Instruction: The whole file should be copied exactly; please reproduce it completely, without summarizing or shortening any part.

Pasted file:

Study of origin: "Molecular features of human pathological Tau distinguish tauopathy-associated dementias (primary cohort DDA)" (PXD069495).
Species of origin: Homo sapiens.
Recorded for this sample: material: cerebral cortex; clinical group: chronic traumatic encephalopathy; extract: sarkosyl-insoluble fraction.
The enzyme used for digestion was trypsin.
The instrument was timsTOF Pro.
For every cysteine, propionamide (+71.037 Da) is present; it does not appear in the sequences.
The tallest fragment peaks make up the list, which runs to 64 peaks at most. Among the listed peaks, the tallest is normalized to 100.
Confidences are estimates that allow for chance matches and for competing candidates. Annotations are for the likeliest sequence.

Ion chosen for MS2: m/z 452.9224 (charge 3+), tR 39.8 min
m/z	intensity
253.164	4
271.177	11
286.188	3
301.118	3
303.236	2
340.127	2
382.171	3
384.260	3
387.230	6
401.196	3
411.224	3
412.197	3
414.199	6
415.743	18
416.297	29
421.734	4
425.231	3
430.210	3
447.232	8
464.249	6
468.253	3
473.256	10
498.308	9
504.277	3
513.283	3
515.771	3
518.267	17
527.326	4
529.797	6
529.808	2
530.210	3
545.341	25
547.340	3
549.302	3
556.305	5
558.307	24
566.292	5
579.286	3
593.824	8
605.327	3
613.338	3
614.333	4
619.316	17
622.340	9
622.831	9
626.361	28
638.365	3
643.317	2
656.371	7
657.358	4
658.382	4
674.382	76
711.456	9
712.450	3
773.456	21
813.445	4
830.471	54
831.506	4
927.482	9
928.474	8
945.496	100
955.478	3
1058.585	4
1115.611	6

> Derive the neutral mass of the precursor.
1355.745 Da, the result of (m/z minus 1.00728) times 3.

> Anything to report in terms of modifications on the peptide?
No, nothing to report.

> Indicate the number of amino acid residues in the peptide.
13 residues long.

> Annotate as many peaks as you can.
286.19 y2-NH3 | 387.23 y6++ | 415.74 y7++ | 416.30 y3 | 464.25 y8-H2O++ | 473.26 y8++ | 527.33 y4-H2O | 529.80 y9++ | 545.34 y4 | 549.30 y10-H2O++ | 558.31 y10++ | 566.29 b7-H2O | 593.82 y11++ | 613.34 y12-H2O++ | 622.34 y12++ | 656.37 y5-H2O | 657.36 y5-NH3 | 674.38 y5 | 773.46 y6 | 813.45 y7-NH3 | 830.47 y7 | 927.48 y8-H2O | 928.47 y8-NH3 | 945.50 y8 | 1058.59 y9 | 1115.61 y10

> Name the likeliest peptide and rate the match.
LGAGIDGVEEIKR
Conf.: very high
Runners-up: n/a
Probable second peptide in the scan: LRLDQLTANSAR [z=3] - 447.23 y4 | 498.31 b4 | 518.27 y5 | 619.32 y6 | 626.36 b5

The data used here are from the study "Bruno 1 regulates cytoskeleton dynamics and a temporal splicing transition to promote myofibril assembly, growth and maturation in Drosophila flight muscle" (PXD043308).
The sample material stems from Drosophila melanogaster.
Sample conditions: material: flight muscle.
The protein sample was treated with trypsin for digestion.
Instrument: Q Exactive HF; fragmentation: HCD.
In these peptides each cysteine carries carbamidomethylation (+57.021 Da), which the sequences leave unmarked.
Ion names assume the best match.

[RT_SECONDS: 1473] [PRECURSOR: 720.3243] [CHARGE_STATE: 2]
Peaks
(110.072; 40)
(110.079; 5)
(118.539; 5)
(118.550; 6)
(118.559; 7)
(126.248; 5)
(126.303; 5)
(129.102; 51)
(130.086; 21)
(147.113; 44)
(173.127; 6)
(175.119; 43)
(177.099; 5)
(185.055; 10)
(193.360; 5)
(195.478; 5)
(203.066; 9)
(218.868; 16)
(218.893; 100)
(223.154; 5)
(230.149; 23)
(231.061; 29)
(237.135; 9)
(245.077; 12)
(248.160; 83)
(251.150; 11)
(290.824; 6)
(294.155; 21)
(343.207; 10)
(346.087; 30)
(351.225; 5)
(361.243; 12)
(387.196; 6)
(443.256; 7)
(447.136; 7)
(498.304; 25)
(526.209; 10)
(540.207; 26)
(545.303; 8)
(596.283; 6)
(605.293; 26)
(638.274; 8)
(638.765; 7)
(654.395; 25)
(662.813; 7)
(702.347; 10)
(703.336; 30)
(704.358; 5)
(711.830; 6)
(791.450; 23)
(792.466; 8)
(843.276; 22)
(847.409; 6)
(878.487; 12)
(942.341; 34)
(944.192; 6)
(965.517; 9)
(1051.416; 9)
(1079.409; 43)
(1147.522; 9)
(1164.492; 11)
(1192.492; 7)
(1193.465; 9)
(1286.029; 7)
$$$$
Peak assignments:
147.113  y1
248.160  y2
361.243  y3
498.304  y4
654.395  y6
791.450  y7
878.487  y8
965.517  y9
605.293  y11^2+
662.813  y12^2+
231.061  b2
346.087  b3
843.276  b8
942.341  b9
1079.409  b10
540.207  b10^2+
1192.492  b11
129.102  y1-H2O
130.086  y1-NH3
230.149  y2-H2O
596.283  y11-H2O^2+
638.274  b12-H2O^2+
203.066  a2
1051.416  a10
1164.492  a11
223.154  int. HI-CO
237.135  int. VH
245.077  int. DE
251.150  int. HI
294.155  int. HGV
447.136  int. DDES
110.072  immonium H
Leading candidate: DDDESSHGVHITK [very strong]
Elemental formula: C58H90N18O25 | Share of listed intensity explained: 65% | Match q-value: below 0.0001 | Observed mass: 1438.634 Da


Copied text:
Study of origin: "Molecular features of human pathological Tau distinguish tauopathy-associated dementias (primary cohort DDA)" (PXD069495).
Species of origin: Homo sapiens.
Recorded for this sample: material: cerebral cortex; clinical group: chronic traumatic encephalopathy; extract: sarkosyl-insoluble fraction.
The enzyme used for digestion was trypsin.
The instrument was timsTOF Pro.
For every cysteine, propionamide (+71.037 Da) is present; it does not appear in the sequences.
The tallest fragment peaks make up the list, which runs to 64 peaks at most. Among the listed peaks, the tallest is normalized to 100.
Confidences are estimates that allow for chance matches and for competing candidates. Annotations are for the likeliest sequence.

Ion chosen for MS2: m/z 452.9224 (charge 3+), tR 39.8 min
m/z	intensity
253.164	4
271.177	11
286.188	3
301.118	3
303.236	2
340.127	2
382.171	3
384.260	3
387.230	6
401.196	3
411.224	3
412.197	3
414.199	6
415.743	18
416.297	29
421.734	4
425.231	3
430.210	3
447.232	8
464.249	6
468.253	3
473.256	10
498.308	9
504.277	3
513.283	3
515.771	3
518.267	17
527.326	4
529.797	6
529.808	2
530.210	3
545.341	25
547.340	3
549.302	3
556.305	5
558.307	24
566.292	5
579.286	3
593.824	8
605.327	3
613.338	3
614.333	4
619.316	17
622.340	9
622.831	9
626.361	28
638.365	3
643.317	2
656.371	7
657.358	4
658.382	4
674.382	76
711.456	9
712.450	3
773.456	21
813.445	4
830.471	54
831.506	4
927.482	9
928.474	8
945.496	100
955.478	3
1058.585	4
1115.611	6

> Derive the neutral mass of the precursor.
1355.745 Da, the result of (m/z minus 1.00728) times 3.

> Anything to report in terms of modifications on the peptide?
No, nothing to report.

> Indicate the number of amino acid residues in the peptide.
13 residues long.

> Annotate as many peaks as you can.
286.19 y2-NH3 | 387.23 y6++ | 415.74 y7++ | 416.30 y3 | 464.25 y8-H2O++ | 473.26 y8++ | 527.33 y4-H2O | 529.80 y9++ | 545.34 y4 | 549.30 y10-H2O++ | 558.31 y10++ | 566.29 b7-H2O | 593.82 y11++ | 613.34 y12-H2O++ | 622.34 y12++ | 656.37 y5-H2O | 657.36 y5-NH3 | 674.38 y5 | 773.46 y6 | 813.45 y7-NH3 | 830.47 y7 | 927.48 y8-H2O | 928.47 y8-NH3 | 945.50 y8 | 1058.59 y9 | 1115.61 y10

> Name the likeliest peptide and rate the match.
LGAGIDGVEEIKR
Conf.: very high
Runners-up: n/a
Probable second peptide in the scan: LRLDQLTANSAR [z=3] - 447.23 y4 | 498.31 b4 | 518.27 y5 | 619.32 y6 | 626.36 b5

The data used here are from the study "Bruno 1 regulates cytoskeleton dynamics and a temporal splicing transition to promote myofibril assembly, growth and maturation in Drosophila flight muscle" (PXD043308).
The sample material stems from Drosophila melanogaster.
Sample conditions: material: flight muscle.
The protein sample was treated with trypsin for digestion.
Instrument: Q Exactive HF; fragmentation: HCD.
In these peptides each cysteine carries carbamidomethylation (+57.021 Da), which the sequences leave unmarked.
Ion names assume the best match.

[RT_SECONDS: 1473] [PRECURSOR: 720.3243] [CHARGE_STATE: 2]
Peaks
(110.072; 40)
(110.079; 5)
(118.539; 5)
(118.550; 6)
(118.559; 7)
(126.248; 5)
(126.303; 5)
(129.102; 51)
(130.086; 21)
(147.113; 44)
(173.127; 6)
(175.119; 43)
(177.099; 5)
(185.055; 10)
(193.360; 5)
(195.478; 5)
(203.066; 9)
(218.868; 16)
(218.893; 100)
(223.154; 5)
(230.149; 23)
(231.061; 29)
(237.135; 9)
(245.077; 12)
(248.160; 83)
(251.150; 11)
(290.824; 6)
(294.155; 21)
(343.207; 10)
(346.087; 30)
(351.225; 5)
(361.243; 12)
(387.196; 6)
(443.256; 7)
(447.136; 7)
(498.304; 25)
(526.209; 10)
(540.207; 26)
(545.303; 8)
(596.283; 6)
(605.293; 26)
(638.274; 8)
(638.765; 7)
(654.395; 25)
(662.813; 7)
(702.347; 10)
(703.336; 30)
(704.358; 5)
(711.830; 6)
(791.450; 23)
(792.466; 8)
(843.276; 22)
(847.409; 6)
(878.487; 12)
(942.341; 34)
(944.192; 6)
(965.517; 9)
(1051.416; 9)
(1079.409; 43)
(1147.522; 9)
(1164.492; 11)
(1192.492; 7)
(1193.465; 9)
(1286.029; 7)
$$$$
Peak assignments:
147.113  y1
248.160  y2
361.243  y3
498.304  y4
654.395  y6
791.450  y7
878.487  y8
965.517  y9
605.293  y11^2+
662.813  y12^2+
231.061  b2
346.087  b3
843.276  b8
942.341  b9
1079.409  b10
540.207  b10^2+
1192.492  b11
129.102  y1-H2O
130.086  y1-NH3
230.149  y2-H2O
596.283  y11-H2O^2+
638.274  b12-H2O^2+
203.066  a2
1051.416  a10
1164.492  a11
223.154  int. HI-CO
237.135  int. VH
245.077  int. DE
251.150  int. HI
294.155  int. HGV
447.136  int. DDES
110.072  immonium H
Leading candidate: DDDESSHGVHITK [very strong]
Elemental formula: C58H90N18O25 | Share of listed intensity explained: 65% | Match q-value: below 0.0001 | Observed mass: 1438.634 Da